Cover image for When history is a nightmare : lives and memories of ethnic cleansing in Bosnia-Herzegovina
When history is a nightmare : lives and memories of ethnic cleansing in Bosnia-Herzegovina
Weine, Stevan M., 1961-
Personal Author:
Publication Information:
New Brunswick, N.J. : Rutgers University Press, [1999]

Physical Description:
xiv, 259 pages : illustrations ; 24 cm

Format :


Call Number
Material Type
Home Location
Central Library RC552.P67 W45 1999 Adult Non-Fiction Central Closed Stacks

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Stevan M. Weine is a psychiatrist who has spent the past decade working with Bosnian survivors of ethnic cleansing in the former Yugoslavia. As he listened to their testimonies, Weine concluded that these narratives were capable of bearing a complex truth about the horrific events in Yugoslavia that often were lost in more analytic works on the subject. When History is a Nightmare also explores how these traumatic events affected not just individuals, but an entire society and its culture.

Weine investigates the survivors' attempts to reconcile the contrasting, collective memories of having lived in a smoothly functioning, multiethnic society with the later memories of the ethnic atrocities. He discusses the little-known group concept of merhamet. Denoting compassion, forgiveness, and charity, merhamet was a critical cultural value for the Bosnian Muslims.

Weine also explores how ethnic cleansing was justified from the vantage point of psychiatrists who played prominent roles in instigating the horrors. He also provides personal portraits of leaders such as Jovan Raskovic and Radovan Karadzic. He concludes by describing the recovery efforts of survivors--how they work to confront the destructive nature of their memories while trying to bring about healing, both individually and collectively.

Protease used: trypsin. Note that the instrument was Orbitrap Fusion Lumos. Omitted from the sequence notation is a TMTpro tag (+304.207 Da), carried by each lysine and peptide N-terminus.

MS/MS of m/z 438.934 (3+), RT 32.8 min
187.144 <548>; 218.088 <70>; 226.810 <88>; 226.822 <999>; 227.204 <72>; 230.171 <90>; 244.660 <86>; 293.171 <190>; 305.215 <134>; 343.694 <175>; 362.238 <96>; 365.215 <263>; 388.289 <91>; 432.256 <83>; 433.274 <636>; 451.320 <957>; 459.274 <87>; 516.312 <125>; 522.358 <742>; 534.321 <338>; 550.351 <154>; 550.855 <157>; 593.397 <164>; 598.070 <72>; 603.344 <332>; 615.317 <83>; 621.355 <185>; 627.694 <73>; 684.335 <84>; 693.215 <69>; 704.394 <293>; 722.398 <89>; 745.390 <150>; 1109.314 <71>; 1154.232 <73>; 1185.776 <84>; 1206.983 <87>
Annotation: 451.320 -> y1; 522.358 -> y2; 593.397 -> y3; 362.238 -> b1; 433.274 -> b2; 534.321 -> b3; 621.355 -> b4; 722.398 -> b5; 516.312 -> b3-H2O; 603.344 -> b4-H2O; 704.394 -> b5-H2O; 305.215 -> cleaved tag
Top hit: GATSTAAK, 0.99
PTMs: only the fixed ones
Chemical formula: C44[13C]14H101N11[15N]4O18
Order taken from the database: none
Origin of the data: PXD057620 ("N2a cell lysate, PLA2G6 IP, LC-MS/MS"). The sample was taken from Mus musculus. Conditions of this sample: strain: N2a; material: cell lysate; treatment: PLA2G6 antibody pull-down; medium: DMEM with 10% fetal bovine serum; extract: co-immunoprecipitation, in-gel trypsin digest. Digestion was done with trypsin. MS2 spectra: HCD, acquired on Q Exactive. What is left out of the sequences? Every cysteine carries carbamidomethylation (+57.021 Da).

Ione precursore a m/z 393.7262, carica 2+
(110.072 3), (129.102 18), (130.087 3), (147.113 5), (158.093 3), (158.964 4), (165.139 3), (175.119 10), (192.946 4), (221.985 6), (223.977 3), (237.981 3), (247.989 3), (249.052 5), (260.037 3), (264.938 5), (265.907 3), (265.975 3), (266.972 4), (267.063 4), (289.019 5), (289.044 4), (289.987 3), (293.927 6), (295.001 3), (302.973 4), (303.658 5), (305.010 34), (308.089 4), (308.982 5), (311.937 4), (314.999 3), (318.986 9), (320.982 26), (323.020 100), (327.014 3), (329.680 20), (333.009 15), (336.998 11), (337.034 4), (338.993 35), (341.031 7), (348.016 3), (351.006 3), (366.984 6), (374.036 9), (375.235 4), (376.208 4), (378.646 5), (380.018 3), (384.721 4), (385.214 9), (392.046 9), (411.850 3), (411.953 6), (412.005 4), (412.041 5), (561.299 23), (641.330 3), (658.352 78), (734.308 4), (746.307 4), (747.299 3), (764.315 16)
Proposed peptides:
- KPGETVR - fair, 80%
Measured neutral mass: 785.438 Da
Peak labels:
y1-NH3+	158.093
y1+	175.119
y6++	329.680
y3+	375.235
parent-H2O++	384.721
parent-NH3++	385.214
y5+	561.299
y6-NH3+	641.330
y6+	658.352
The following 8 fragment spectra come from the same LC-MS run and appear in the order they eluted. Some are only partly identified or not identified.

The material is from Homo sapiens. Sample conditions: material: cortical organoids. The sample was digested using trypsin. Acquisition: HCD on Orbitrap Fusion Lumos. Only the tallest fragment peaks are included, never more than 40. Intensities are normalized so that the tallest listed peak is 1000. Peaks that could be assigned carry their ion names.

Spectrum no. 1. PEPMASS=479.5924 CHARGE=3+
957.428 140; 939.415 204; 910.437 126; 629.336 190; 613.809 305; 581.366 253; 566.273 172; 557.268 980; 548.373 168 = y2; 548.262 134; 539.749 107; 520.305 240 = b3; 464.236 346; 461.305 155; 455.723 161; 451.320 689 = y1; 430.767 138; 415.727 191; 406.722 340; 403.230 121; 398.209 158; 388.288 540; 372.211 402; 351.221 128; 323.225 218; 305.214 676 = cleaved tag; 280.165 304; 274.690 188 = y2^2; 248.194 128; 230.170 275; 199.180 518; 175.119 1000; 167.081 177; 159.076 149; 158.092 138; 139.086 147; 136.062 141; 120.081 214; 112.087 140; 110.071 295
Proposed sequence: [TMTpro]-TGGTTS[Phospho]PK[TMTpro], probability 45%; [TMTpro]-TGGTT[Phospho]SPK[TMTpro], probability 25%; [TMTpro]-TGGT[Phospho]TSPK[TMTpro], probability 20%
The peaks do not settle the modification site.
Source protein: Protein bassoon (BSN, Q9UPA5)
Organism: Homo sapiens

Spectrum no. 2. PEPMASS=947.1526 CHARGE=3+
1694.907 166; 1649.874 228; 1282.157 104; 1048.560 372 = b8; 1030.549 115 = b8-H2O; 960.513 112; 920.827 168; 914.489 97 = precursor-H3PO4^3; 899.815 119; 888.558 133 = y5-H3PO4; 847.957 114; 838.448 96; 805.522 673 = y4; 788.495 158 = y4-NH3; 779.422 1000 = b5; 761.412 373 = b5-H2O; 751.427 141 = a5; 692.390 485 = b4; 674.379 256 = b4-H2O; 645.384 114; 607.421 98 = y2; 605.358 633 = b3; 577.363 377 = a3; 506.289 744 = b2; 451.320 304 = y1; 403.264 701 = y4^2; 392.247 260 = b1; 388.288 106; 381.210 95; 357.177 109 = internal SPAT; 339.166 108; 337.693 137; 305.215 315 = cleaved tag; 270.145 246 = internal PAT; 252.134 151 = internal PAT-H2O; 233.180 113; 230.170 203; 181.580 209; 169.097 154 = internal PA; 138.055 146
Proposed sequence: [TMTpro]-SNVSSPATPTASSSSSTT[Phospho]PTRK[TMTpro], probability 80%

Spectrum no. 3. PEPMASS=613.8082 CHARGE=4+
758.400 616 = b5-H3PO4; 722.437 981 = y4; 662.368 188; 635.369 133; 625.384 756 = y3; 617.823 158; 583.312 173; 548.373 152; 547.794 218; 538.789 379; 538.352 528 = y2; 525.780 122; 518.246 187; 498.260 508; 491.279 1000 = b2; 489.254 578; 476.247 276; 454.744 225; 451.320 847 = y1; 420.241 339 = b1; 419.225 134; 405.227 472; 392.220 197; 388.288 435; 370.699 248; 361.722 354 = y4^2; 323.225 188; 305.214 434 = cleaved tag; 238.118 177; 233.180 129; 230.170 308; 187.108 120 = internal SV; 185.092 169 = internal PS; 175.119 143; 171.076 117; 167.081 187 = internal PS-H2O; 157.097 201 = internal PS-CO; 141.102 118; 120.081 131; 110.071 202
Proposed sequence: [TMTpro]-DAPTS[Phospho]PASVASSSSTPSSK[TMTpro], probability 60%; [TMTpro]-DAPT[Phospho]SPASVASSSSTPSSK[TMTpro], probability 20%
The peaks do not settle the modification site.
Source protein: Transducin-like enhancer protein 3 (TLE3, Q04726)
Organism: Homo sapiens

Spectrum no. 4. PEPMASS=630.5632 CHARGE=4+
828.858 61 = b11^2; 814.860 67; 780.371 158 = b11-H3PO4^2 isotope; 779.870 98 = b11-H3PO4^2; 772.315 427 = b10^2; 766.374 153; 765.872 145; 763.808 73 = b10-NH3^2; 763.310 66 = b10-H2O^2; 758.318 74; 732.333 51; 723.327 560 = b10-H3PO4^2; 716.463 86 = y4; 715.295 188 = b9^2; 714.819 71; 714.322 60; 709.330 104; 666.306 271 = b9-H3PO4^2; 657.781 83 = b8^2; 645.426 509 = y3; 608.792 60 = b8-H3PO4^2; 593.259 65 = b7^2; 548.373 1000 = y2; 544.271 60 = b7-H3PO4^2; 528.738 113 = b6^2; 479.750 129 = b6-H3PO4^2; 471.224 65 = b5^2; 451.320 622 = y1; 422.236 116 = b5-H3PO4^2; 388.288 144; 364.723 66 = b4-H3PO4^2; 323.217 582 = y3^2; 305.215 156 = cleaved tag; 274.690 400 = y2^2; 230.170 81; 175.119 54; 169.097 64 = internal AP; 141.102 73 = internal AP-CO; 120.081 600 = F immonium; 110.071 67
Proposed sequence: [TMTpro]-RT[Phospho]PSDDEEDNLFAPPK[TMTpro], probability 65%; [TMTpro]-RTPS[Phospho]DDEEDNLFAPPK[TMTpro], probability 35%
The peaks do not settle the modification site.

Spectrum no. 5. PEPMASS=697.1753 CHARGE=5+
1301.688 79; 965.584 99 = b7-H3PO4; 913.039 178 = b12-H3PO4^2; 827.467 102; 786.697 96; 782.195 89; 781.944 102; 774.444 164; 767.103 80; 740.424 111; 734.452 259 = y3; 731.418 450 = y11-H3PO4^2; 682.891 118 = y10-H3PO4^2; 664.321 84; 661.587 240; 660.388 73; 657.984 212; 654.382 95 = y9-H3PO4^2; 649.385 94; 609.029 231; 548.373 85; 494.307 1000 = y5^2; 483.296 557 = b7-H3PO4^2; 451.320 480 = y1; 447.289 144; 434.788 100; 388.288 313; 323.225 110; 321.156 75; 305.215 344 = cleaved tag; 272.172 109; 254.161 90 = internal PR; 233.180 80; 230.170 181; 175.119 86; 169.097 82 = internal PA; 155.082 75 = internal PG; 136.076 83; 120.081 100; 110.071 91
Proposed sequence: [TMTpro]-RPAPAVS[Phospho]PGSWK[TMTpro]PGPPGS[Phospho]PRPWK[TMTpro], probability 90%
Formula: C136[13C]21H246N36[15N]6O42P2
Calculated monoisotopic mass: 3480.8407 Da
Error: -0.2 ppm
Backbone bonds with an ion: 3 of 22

Reviews 1

Library Journal Review

The title suggests that this is a journalistic account of the Bosnian war, but it is not. Weine, codirector of the Project on Genocide, Psychiatry, and Witnessing at the University of Illinois in Chicago, seeks to elucidate the complicated conflict by emphasizing the psychology of everyone involvedÄincluding those responsible for making ethnic cleansing part of our vocabulary. Weine sums up his argument precisely when he quotes from UlyssesÄ"History is a nightmare from which I'm trying to awake"Äsaying that the core problem lies in the inability of the Balkan peoples to deal with history in the right way. Weine's attempt is admirable and sincere, but as an outsider he fails to see how intricate the conflict really is; it is severely stereotypical to assert that the post-World War II years were essentially about suppressing bitterness and hatreds. In addition, he neglects the crucial question of why so many were unable and unwilling to distinguish between their nationality and religion. Nevertheless, chapters on the leaders of the recent genocide in Bosnia are particularly interesting, and those with little knowledge of the conflict will find this accessible introductory work helpful.ÄMirela Roncevic, "Library Journal" (c) Copyright 2010. Library Journals LLC, a wholly owned subsidiary of Media Source, Inc. No redistribution permitted.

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